And, therefore, in doing so, in my own, tiny way, try and work against prejudices that could flush away everything from which women like me have benefitted. At the risk of sounding like a character in Harry Potter, the phrase ‘constant vigilance!’ comes to mind.

    • Because gender inequality, especially today, when on the surface things look so much better than they historically have been, can be insidious.

    The privileges and rights that women have fought to claim, the moves that have been made against the patriarchy (which, I will add, at the risk of pursuing a positively scarlet herring, can harm men almost as much, if not just as much, as women) sit on a knife edge.

    Those rights could, if we stop caring, fall away in far less time than it took to instate them in the first place. Gender equality is still young. Women everywhere in the UK only got the vote in 1928 – not even a hundred years ago ‒ and other laws are younger still. And it’s hardly necessary for me to say that just because laws change, mindset is a whole other ballgame.

    To name but a few instances from a potential pool of millions, in Ireland, it’s still illegal for women to get abortions. In America, they’re still debating whether access to contraception makes women more promiscuous. They’re still asking whether legalised abortion is OK. They’re still debating the key, seminal issues at the heart of women controlling their own sexuality, of having the right to decide what they do with their own damn bodies. They’re still contemplating voting in someone who would limit women’s rights over all these issues.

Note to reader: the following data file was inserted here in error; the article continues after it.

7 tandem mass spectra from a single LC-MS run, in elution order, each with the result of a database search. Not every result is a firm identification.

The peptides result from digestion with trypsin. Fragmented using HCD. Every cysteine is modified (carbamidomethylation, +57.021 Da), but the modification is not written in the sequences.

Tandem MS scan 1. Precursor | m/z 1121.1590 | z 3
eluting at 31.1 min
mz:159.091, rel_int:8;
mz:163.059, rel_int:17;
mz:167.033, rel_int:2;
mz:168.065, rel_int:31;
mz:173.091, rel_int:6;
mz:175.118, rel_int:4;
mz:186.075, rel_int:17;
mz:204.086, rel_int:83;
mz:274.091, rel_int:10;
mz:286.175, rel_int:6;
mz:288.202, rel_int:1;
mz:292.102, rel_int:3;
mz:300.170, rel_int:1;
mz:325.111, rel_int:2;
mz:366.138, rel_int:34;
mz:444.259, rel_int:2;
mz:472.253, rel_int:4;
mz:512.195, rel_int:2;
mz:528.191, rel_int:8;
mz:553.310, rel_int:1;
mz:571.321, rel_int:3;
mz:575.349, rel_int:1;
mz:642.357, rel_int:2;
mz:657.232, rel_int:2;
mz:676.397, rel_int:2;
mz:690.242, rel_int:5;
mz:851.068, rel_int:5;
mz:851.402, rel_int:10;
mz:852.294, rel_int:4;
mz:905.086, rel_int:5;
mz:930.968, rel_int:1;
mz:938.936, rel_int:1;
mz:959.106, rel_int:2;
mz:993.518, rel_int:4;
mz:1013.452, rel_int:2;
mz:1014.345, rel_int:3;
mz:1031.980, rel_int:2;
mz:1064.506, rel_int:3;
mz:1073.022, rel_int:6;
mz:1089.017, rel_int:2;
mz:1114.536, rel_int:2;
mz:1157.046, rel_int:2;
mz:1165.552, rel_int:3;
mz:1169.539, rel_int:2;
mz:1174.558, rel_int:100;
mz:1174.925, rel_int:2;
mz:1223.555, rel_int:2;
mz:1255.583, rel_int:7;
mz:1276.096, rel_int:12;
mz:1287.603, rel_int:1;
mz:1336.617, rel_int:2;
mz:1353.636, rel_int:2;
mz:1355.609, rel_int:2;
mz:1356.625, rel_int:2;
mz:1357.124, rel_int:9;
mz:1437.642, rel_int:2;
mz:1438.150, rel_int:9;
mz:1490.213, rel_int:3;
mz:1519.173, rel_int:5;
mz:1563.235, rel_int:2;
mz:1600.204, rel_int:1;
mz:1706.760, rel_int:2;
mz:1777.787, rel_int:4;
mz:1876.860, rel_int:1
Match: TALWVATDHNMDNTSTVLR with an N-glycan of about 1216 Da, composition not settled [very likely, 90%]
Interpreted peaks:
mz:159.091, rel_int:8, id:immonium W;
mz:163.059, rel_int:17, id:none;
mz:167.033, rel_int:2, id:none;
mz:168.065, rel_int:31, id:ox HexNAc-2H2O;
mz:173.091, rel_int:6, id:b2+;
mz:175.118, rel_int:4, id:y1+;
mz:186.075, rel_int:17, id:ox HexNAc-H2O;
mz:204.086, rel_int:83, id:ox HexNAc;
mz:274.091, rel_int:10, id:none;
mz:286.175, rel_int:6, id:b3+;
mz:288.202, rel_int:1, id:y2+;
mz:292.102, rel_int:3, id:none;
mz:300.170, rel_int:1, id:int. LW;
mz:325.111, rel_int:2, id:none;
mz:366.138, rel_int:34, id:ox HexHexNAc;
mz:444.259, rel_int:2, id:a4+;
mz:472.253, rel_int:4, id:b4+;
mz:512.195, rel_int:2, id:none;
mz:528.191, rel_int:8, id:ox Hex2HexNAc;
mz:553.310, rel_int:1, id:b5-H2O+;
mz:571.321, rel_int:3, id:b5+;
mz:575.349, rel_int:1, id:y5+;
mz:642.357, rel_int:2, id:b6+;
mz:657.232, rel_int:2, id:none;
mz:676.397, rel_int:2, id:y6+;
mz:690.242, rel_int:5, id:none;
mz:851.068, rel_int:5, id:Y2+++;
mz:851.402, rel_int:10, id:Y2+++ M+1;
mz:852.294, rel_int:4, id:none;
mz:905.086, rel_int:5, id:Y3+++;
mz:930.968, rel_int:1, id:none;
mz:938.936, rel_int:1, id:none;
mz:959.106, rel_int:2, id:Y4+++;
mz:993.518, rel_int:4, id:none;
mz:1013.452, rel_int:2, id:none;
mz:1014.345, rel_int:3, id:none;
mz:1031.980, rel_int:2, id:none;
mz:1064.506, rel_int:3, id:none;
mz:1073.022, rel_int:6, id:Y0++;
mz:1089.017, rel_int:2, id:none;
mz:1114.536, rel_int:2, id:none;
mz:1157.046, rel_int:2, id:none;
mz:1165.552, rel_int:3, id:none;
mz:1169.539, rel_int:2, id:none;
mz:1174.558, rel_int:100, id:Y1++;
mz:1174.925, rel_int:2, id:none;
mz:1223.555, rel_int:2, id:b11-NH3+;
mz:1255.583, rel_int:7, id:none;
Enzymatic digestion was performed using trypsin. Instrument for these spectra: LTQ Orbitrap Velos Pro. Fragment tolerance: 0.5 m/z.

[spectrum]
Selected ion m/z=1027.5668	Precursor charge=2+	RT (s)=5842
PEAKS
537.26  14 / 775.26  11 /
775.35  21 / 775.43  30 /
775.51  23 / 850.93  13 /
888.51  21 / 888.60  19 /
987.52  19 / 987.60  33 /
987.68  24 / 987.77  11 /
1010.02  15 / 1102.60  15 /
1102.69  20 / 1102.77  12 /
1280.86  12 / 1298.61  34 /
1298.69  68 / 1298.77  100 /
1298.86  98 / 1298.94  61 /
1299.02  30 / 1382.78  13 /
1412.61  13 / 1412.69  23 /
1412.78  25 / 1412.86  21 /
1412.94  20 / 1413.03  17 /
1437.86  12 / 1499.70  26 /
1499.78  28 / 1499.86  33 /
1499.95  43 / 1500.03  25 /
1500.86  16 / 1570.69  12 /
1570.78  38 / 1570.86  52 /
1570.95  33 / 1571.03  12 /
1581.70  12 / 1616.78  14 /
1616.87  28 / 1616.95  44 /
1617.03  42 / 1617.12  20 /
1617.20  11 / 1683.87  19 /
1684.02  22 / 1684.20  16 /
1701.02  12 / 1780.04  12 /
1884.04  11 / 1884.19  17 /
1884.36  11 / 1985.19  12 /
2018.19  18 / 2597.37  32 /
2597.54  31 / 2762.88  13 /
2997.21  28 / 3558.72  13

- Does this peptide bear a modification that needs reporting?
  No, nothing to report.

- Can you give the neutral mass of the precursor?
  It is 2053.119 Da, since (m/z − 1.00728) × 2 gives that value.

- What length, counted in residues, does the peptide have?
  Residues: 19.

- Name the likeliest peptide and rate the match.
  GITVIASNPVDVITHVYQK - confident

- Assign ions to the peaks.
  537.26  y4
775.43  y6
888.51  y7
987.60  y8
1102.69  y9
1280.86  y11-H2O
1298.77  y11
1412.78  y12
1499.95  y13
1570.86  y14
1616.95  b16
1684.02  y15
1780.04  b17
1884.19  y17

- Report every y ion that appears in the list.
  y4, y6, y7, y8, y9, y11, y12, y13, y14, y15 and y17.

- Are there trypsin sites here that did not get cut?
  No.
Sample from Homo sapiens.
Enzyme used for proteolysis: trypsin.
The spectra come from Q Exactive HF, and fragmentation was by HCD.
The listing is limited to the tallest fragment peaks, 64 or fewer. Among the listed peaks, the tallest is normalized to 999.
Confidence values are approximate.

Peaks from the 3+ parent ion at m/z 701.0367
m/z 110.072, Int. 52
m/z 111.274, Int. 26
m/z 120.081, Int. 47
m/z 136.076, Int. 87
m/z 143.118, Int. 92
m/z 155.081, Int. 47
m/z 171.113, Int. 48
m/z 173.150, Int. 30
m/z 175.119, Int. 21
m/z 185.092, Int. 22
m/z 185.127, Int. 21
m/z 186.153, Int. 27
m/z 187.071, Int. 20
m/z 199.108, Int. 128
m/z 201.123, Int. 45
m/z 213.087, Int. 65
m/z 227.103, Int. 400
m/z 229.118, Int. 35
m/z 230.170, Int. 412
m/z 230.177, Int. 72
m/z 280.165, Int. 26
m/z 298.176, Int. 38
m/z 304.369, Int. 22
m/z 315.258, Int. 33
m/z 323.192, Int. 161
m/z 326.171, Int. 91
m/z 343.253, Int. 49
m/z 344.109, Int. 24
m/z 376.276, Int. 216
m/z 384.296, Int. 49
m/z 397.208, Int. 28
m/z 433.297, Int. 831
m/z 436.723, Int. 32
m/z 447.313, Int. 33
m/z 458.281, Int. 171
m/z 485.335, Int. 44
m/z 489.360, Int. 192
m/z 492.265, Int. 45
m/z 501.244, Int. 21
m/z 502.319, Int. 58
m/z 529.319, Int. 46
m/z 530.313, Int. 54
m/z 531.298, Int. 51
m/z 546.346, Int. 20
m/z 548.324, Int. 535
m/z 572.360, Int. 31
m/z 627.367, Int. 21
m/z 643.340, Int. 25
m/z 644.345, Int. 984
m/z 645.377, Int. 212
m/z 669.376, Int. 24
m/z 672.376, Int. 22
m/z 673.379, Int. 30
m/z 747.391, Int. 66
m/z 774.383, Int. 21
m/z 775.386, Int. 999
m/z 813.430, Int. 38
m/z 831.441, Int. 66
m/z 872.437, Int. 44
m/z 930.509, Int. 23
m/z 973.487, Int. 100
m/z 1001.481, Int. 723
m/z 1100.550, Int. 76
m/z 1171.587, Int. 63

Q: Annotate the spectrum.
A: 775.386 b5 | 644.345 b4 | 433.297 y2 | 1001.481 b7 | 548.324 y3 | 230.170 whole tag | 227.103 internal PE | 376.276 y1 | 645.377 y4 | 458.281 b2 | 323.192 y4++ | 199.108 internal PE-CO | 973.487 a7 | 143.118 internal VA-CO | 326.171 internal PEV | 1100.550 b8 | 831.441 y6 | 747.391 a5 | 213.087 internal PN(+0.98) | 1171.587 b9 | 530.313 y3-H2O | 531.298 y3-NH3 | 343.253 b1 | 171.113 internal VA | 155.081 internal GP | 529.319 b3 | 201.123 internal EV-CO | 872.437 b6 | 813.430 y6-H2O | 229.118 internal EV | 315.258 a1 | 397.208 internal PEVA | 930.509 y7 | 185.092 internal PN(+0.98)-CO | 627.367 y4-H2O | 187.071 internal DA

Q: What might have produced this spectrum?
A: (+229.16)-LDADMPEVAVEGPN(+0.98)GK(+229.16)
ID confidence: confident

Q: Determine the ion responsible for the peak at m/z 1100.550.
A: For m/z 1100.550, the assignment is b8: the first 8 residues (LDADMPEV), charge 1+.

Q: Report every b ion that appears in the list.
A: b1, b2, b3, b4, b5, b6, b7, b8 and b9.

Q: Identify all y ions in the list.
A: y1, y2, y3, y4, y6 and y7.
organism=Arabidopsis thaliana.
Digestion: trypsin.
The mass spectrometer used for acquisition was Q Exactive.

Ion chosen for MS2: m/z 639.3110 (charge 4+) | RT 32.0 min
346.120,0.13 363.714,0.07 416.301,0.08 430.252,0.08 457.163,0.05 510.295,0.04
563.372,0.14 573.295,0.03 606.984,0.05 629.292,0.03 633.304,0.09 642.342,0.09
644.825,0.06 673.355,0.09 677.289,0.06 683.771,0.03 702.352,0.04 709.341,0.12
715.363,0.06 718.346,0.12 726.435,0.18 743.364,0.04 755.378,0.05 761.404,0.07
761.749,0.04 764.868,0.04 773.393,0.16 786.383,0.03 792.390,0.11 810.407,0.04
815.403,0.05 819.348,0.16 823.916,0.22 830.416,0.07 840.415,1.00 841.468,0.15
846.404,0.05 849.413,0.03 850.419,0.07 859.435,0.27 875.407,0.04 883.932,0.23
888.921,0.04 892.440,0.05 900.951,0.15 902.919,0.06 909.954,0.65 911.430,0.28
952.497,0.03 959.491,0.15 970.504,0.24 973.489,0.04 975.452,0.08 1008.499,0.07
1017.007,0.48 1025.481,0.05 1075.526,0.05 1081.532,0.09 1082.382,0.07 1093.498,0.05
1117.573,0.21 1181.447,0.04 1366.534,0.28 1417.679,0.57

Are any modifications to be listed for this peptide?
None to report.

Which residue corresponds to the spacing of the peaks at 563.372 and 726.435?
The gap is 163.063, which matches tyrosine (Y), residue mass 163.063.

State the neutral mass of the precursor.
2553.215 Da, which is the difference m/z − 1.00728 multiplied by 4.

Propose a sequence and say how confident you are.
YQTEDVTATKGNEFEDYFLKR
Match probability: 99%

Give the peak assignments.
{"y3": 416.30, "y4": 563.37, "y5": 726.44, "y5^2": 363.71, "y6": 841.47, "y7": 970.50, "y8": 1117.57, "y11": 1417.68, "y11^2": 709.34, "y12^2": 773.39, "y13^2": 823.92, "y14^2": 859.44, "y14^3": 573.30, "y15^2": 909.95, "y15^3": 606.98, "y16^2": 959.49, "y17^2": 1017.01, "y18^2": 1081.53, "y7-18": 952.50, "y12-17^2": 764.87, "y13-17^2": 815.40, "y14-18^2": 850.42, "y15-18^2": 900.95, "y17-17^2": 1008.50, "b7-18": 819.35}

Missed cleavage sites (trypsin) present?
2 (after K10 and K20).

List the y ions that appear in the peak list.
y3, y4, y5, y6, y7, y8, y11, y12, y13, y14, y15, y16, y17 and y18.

Hillary Clinton

    Hillary Clinton in makeup-less *shock*

    In this country, the media still print bare breasts on page three of the most-read national newspaper. Hillary Clinton choosing to go without makeup is still news. Most rape cases go unreported and unpunished. Many women do still feel threatened walking in the street. Magazines airbrush, focus on sex, looks, products and advertising more than anything else. Far too many women are still abused in their own homes, get paid less than men, feel like they are valued only for how sexy they are, how slim they are, how glossy; and only see themselves in relation to the men in their lives.

    Women are still, if the media is anything to go by, encouraged to value their looks and reproductive functions over their intellect; even the bloody UN can’t make a video about women going into science without making some highly-questionable, lipstick-and-high-heel-driven, patronising fluff complete with amazed ‘proper’ male scientist going all gaga at the fact that women Can Do Science (read: faff about with test tubes). In China, women are still being forced into having abortions; in countless other countries, they are conversely being forced in childbirth, underage marriage; deprived of education – constrained not just by poverty, or social constraints, but purely and only because of their sex.

    • But, hey, on the surface of it, no, man or woman in the pub, none of this directly affects me.